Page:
Front Porch Blog

Leveling Appalachia Under the Guise of Development

Over 500 mountains have been leveled by mountaintop removal coal mining-nearly a half million acres of Appalachian land in Kentucky alone.

Coal companies have defended mountaintop removal with claims that the flattened mountains provide ideal land for development and it will actually help the Appalachian economy, yet very little of the permitted land has been scheduled for commercial, residential or industrial development.

According to the Surface Mining Control and Reclaimation Act (SMCRA) of 1977, companies applying to mine an area must submit a plan to reclaim the land post-mining.

Since 1999, almost 500,000 acres have been permitted for blasting followed by a post-mining project. Less than 3 percent of this acreage has actually been reclaimed. Add to that total the tens of thousands of acres blasted away before reclamation was required, and you have a topography pockmarked with barren, exposed rock that supports neither human nor environmental development.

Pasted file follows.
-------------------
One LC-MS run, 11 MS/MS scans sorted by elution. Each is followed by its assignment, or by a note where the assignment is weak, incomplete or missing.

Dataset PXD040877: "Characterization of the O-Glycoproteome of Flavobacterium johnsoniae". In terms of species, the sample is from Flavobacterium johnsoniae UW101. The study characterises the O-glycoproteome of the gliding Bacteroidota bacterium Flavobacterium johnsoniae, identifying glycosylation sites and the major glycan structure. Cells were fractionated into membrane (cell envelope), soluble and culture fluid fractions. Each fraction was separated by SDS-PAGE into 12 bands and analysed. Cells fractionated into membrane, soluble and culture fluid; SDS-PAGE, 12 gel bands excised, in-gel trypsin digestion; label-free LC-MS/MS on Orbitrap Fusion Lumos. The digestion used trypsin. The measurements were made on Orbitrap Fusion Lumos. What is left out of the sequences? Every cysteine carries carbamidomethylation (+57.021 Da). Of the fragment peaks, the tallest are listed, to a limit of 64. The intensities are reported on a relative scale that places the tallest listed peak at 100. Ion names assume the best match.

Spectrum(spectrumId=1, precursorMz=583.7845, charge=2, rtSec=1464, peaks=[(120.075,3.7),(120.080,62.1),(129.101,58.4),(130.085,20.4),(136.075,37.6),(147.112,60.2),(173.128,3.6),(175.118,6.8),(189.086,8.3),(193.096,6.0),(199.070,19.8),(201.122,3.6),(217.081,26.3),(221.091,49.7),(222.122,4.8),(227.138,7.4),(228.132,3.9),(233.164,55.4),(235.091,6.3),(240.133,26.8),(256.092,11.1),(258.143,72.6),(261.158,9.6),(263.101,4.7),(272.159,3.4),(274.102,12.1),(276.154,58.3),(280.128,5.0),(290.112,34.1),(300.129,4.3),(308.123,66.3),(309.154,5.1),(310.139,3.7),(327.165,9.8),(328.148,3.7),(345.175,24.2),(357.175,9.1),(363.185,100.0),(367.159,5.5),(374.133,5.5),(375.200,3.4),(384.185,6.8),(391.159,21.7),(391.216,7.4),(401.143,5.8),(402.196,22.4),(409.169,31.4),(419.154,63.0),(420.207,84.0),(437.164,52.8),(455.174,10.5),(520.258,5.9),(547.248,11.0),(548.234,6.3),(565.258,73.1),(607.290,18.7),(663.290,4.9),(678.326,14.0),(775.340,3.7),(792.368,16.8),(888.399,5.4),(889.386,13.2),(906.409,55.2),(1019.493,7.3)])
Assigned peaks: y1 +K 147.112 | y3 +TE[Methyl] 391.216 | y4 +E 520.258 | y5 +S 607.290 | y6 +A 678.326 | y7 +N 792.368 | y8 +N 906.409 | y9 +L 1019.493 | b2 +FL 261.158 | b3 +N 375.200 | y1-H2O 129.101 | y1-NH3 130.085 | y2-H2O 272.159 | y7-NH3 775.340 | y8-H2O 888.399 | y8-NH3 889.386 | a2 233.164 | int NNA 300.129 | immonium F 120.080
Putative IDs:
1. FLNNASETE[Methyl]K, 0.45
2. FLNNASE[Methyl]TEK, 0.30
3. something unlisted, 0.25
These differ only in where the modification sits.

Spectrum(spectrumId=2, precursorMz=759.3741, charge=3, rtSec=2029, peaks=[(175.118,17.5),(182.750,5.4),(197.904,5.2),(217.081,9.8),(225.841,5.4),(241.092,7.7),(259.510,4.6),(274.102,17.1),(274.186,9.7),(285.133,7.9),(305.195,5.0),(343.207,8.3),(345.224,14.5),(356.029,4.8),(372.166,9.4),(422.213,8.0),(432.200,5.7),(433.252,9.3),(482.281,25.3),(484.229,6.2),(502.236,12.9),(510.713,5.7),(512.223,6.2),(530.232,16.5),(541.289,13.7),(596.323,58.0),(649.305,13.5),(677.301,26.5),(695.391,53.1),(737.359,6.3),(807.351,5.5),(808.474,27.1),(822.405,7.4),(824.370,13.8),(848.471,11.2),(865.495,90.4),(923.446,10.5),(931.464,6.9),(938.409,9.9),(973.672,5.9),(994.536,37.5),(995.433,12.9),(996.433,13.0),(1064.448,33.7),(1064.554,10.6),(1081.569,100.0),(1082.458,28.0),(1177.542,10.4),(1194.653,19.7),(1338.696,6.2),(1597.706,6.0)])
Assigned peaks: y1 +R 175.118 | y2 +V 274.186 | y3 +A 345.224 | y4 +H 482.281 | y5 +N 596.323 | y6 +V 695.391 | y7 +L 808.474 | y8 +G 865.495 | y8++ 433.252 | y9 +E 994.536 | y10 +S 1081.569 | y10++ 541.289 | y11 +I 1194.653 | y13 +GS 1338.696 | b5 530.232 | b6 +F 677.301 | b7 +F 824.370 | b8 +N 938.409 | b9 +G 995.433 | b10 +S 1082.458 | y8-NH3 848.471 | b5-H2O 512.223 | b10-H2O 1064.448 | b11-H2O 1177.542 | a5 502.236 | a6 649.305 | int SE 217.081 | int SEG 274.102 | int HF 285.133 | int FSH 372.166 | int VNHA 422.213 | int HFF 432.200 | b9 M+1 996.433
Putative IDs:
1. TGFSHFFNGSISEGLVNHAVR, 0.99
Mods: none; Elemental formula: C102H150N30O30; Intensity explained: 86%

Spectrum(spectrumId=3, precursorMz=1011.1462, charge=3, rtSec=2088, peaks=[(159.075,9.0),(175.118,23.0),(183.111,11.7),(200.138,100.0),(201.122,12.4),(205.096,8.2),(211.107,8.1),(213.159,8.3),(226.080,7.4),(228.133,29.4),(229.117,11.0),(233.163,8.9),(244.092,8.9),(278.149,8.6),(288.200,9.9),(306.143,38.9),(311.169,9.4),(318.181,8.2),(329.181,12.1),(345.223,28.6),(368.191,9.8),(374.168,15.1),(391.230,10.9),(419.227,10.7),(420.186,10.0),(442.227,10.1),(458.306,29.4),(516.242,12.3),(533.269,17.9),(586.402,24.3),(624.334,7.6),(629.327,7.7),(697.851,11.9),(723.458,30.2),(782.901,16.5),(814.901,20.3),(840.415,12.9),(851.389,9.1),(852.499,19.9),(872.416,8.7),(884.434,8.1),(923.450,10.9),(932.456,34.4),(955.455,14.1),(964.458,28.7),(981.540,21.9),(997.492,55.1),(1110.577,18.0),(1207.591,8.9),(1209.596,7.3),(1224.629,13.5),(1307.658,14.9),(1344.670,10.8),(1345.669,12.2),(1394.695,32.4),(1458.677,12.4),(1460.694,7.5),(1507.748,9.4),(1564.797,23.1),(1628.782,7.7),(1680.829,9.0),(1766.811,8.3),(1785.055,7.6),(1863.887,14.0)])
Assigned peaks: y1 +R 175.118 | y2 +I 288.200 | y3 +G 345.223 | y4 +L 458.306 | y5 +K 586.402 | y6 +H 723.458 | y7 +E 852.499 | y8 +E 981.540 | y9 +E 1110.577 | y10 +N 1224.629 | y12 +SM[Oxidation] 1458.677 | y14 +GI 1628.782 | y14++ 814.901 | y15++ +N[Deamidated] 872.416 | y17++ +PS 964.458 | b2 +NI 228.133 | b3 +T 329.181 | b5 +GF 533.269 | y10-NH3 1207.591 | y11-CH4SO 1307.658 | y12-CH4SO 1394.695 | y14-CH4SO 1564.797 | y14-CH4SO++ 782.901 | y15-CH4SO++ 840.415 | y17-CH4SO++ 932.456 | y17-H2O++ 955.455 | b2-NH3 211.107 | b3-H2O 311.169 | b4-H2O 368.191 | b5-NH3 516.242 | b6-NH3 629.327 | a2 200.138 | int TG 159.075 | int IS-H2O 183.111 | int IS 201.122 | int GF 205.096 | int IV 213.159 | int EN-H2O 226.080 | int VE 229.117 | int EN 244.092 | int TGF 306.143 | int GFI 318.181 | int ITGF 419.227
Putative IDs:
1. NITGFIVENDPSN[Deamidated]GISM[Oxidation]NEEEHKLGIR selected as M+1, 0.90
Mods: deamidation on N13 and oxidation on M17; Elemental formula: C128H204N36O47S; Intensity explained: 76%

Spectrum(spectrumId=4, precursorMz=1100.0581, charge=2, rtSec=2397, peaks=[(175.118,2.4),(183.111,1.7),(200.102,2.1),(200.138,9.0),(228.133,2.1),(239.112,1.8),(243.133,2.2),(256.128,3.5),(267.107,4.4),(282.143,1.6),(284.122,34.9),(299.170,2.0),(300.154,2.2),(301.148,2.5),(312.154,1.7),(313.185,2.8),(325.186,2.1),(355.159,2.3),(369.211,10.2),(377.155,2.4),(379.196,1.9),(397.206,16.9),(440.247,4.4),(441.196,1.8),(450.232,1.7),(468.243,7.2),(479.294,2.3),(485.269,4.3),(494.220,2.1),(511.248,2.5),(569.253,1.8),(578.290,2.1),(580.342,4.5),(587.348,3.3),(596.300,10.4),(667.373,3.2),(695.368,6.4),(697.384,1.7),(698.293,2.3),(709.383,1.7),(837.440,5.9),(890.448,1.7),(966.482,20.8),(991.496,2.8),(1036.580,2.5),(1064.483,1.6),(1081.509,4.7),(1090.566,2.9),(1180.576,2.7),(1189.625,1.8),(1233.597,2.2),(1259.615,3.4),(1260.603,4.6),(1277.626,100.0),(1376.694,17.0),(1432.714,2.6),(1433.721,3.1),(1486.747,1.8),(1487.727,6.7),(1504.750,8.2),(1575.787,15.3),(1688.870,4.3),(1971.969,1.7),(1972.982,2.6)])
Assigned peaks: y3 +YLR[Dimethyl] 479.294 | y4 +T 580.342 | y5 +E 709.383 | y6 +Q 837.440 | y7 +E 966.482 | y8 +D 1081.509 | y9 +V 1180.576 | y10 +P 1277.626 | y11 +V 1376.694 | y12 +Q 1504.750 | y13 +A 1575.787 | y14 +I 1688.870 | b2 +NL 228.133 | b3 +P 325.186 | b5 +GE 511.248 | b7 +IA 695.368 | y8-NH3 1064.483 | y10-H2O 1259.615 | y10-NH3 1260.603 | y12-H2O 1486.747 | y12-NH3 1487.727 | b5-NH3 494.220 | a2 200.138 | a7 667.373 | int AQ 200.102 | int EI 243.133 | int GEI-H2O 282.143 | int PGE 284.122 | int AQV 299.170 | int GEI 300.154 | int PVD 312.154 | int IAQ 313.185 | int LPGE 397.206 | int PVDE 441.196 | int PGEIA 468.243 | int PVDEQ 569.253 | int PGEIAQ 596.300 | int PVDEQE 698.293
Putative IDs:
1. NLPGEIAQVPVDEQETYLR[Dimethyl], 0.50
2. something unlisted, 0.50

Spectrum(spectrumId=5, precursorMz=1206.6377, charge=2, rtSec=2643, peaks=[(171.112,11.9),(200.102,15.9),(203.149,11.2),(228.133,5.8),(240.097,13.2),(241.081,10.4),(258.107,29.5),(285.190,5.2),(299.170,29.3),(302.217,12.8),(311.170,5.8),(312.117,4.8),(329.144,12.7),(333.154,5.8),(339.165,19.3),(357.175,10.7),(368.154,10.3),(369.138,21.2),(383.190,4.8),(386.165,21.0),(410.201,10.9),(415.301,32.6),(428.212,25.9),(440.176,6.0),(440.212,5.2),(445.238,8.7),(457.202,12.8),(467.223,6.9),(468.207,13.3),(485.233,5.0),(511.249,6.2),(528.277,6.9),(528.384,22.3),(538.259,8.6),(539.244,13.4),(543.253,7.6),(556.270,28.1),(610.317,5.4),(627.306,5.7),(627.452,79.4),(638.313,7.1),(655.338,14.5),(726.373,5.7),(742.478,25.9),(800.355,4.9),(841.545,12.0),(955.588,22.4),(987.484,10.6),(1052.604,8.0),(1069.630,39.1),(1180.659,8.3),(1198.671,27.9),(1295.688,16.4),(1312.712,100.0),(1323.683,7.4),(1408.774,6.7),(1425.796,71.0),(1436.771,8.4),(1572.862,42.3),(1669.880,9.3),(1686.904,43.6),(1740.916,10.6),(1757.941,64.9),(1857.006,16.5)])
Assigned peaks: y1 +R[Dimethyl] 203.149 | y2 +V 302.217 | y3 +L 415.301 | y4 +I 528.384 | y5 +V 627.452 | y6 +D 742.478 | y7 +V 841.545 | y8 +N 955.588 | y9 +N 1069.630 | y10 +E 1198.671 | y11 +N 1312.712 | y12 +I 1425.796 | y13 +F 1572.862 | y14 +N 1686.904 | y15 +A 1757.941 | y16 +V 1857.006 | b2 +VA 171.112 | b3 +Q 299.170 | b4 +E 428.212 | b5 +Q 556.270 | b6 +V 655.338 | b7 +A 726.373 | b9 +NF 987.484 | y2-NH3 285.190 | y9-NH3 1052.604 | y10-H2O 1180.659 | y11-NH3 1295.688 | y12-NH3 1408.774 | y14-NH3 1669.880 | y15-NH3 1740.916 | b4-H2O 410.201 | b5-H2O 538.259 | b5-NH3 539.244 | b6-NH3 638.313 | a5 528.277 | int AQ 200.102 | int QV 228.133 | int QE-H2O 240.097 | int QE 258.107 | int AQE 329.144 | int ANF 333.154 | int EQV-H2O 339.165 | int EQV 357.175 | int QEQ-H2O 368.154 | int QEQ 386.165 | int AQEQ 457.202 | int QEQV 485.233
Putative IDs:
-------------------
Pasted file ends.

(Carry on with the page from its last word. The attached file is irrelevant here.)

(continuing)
Some reclamation projects that are underway include fish and wildlife habitats, housing developments and municipal structures, including prisons, hospitals, ball parks and road beds. But with the population of coal field counties steadily decreasing, the demand for large-scale infrastructure on reclaimed sites is weakening.

Read “Mountains of potential? Reclaimed Surface Mines Offer Level Land, but Very Little of it is Used for Development” for the full story.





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